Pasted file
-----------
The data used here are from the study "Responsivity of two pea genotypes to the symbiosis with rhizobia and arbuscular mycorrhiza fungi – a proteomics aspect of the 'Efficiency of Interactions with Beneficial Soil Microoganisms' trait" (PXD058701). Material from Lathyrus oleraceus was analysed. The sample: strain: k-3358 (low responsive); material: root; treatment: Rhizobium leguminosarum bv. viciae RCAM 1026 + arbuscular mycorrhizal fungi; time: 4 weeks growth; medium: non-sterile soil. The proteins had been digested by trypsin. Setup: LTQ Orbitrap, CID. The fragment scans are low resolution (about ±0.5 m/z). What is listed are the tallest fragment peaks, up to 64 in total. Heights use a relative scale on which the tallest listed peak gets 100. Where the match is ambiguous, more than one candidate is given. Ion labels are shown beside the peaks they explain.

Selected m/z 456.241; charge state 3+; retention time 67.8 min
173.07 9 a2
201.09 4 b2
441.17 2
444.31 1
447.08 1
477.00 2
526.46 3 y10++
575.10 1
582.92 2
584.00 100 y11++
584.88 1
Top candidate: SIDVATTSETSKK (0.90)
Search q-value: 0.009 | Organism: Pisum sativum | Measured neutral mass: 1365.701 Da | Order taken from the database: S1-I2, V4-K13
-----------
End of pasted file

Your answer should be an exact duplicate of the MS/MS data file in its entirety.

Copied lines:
The data used here are from the study "Responsivity of two pea genotypes to the symbiosis with rhizobia and arbuscular mycorrhiza fungi – a proteomics aspect of the 'Efficiency of Interactions with Beneficial Soil Microoganisms' trait" (PXD058701). Material from Lathyrus oleraceus was analysed. The sample: strain: k-3358 (low responsive); material: root; treatment: Rhizobium leguminosarum bv. viciae RCAM 1026 + arbuscular mycorrhizal fungi; time: 4 weeks growth; medium: non-sterile soil. The proteins had been digested by trypsin. Setup: LTQ Orbitrap, CID. The fragment scans are low resolution (about ±0.5 m/z). What is listed are the tallest fragment peaks, up to 64 in total. Heights use a relative scale on which the tallest listed peak gets 100. Where the match is ambiguous, more than one candidate is given. Ion labels are shown beside the peaks they explain.

Selected m/z 456.241; charge state 3+; retention time 67.8 min
173.07 9 a2
201.09 4 b2
441.17 2
444.31 1
447.08 1
477.00 2
526.46 3 y10++
575.10 1
582.92 2
584.00 100 y11++
584.88 1
Top candidate: SIDVATTSETSKK (0.90)
Search q-value: 0.009 | Organism: Pisum sativum | Measured neutral mass: 1365.701 Da | Order taken from the database: S1-I2, V4-K13